Noble Travails: Noble Liquid Detectors Searching for Particle Dark Matter
Richard Gaitskell
Brown University

Particle dark matter is thought to be the overwhelming majority of the matter in the Universe. Its gravitational contribution overwhelms that from the ordinary matter that we, the earth and the stars, are composed of. However, we still have no convincing direct evidence for the existence of particle dark matter. This may soon change... I will discuss some of the noble liquid target experiments that are providing competitive sensitivities in the race for the direct detection of particle dark matter. Theoretical estimates, based on supersymmetric models predict dark matter interaction rates from the best sensitivity of existing direct detection experiments of ~1 evts/kg/month, down to rates of ~1 evts/tonne/yr, and below this. Current and future noble liquid experiments for dark matter searches, range in scale from 10's kg to 10 tonnes, and are designed to rise to this challenge. The new liquid xenon detector, LUX, which will be operated underground this year, will be 20 times more sensitive than current best search experiments.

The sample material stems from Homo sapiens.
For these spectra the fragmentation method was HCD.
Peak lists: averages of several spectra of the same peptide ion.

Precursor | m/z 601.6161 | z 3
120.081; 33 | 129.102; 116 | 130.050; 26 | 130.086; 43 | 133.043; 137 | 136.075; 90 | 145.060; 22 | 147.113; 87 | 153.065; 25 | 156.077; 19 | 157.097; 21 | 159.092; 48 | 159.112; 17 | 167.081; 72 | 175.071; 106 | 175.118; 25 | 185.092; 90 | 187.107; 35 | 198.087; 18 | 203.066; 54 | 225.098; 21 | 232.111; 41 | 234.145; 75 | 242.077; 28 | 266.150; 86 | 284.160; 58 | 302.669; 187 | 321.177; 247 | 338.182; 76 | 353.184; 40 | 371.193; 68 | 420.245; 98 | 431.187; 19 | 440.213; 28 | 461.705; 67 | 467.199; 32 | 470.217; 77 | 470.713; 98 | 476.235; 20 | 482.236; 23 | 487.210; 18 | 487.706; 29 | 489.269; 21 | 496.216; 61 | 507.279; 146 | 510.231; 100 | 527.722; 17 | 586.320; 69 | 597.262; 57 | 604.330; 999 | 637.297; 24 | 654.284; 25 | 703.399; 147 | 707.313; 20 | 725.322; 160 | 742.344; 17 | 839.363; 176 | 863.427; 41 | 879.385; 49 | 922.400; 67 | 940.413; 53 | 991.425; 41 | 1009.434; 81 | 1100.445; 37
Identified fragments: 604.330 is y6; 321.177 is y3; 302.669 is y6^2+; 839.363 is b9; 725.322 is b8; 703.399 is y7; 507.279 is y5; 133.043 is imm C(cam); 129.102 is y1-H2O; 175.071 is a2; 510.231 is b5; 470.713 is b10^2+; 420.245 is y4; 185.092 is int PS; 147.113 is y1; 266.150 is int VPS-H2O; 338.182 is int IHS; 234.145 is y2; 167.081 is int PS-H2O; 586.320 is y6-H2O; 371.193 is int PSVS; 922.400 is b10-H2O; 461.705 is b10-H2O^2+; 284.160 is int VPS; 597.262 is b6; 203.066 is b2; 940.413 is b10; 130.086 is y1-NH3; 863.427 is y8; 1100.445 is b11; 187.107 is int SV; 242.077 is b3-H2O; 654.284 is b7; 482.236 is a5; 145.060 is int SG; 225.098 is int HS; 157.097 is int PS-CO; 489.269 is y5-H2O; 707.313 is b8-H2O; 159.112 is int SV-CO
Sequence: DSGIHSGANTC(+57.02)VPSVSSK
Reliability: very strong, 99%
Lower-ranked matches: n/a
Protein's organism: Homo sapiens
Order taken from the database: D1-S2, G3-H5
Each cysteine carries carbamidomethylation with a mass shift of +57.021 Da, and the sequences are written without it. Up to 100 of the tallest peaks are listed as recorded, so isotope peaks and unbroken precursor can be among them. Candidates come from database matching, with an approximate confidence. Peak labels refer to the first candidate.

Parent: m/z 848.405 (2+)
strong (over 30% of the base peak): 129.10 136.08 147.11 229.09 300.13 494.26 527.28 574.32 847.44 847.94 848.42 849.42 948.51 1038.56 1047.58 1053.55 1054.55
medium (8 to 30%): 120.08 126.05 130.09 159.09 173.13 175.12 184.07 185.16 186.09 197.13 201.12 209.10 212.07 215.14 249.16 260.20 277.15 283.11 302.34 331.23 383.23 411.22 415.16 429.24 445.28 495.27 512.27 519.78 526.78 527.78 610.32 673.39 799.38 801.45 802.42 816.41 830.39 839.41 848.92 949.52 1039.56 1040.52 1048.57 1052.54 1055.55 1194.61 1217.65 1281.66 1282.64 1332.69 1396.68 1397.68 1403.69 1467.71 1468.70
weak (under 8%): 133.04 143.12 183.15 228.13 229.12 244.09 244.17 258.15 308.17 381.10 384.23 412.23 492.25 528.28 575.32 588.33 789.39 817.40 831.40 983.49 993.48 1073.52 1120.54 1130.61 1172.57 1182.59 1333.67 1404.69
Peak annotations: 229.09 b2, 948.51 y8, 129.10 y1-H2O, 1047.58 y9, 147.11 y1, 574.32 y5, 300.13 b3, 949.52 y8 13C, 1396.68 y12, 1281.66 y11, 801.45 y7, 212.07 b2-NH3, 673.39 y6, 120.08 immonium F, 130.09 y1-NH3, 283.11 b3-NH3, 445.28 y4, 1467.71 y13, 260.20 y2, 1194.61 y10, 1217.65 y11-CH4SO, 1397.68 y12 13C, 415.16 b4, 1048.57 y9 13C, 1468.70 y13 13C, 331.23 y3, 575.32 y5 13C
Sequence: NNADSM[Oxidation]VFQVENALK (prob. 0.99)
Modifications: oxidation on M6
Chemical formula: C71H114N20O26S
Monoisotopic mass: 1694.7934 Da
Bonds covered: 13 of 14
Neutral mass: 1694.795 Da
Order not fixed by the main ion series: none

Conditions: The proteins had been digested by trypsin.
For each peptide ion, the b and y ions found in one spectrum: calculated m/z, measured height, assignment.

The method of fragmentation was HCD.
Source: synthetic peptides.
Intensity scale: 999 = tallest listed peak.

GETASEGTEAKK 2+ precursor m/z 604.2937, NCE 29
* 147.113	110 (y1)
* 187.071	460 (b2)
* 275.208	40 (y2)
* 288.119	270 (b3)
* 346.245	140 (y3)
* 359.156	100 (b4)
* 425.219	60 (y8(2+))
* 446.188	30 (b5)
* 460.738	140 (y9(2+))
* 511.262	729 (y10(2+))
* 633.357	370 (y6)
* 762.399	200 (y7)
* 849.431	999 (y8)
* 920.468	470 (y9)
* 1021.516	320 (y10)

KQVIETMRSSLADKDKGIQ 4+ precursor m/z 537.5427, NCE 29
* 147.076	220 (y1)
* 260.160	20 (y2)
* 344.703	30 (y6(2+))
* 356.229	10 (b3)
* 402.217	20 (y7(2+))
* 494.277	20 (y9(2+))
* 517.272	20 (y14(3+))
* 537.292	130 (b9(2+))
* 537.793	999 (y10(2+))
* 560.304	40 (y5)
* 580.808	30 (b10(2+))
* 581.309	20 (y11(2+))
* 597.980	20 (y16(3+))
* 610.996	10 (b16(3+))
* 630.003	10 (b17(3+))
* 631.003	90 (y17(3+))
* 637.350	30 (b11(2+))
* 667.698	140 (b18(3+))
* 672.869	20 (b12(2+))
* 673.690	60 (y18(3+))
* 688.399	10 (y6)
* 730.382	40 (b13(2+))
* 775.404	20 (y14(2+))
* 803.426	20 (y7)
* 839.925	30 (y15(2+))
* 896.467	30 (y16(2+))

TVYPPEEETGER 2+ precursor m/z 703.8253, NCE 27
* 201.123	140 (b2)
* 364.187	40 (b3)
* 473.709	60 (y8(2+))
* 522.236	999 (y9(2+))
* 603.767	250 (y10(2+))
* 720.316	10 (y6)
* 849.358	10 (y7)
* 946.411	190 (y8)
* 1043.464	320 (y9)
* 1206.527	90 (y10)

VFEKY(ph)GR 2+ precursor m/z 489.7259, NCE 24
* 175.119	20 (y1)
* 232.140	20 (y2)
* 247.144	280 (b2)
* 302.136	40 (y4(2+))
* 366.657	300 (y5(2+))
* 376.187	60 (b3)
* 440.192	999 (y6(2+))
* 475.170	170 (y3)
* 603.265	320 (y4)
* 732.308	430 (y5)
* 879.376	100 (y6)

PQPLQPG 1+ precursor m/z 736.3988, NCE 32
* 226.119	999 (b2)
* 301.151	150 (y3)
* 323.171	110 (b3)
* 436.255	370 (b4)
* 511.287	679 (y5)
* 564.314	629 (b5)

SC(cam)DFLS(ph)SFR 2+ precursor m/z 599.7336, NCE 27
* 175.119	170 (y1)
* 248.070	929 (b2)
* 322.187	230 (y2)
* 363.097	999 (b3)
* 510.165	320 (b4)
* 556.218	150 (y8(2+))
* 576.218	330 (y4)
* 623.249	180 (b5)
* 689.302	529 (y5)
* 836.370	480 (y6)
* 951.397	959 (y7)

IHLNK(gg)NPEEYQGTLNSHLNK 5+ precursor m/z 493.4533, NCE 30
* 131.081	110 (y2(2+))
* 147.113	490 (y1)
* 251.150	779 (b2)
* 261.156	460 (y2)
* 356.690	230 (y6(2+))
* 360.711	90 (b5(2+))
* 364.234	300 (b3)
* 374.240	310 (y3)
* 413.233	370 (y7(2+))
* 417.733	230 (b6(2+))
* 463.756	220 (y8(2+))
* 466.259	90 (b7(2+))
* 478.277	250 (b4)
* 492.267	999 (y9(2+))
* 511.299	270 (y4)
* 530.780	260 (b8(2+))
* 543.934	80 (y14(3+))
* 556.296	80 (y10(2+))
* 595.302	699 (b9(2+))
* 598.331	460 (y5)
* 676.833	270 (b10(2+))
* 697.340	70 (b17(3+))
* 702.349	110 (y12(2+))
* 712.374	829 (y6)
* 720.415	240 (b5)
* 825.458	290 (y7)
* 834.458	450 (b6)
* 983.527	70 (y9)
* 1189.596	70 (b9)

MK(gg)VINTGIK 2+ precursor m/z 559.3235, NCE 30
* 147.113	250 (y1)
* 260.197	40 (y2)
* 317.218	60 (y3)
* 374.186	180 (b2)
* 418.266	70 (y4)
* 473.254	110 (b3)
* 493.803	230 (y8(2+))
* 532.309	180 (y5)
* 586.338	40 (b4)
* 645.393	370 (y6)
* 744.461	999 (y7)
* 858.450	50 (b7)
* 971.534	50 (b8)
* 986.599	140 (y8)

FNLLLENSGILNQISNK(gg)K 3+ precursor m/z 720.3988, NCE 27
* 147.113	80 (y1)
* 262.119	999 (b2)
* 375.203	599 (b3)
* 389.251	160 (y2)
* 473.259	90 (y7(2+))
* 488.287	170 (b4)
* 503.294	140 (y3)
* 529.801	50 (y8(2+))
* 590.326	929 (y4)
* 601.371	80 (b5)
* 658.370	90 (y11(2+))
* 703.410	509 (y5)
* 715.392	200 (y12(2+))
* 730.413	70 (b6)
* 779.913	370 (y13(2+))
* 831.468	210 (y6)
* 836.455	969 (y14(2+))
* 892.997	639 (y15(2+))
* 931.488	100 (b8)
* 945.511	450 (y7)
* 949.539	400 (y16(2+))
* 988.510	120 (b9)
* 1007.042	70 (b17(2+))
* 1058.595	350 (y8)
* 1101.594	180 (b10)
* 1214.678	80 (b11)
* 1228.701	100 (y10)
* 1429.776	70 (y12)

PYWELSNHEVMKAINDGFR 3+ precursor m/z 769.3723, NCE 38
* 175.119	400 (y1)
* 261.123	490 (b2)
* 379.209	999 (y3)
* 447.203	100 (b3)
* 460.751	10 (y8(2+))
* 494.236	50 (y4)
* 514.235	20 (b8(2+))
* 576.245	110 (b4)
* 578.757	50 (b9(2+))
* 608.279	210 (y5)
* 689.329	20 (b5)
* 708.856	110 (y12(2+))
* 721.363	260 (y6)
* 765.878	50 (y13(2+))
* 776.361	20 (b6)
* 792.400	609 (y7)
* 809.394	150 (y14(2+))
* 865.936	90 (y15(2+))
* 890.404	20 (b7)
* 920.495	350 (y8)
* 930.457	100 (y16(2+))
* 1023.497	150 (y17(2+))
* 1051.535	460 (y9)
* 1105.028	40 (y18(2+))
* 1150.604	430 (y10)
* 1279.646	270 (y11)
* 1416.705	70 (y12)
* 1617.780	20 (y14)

Date: Mercredi, le 23 mai 2012
Heure: 14:30
Lieu: Université McGill
  Ernest Rutherford Physics Building, R.E. Bell Conference Room (room 103)
Contact: Robert Rutledge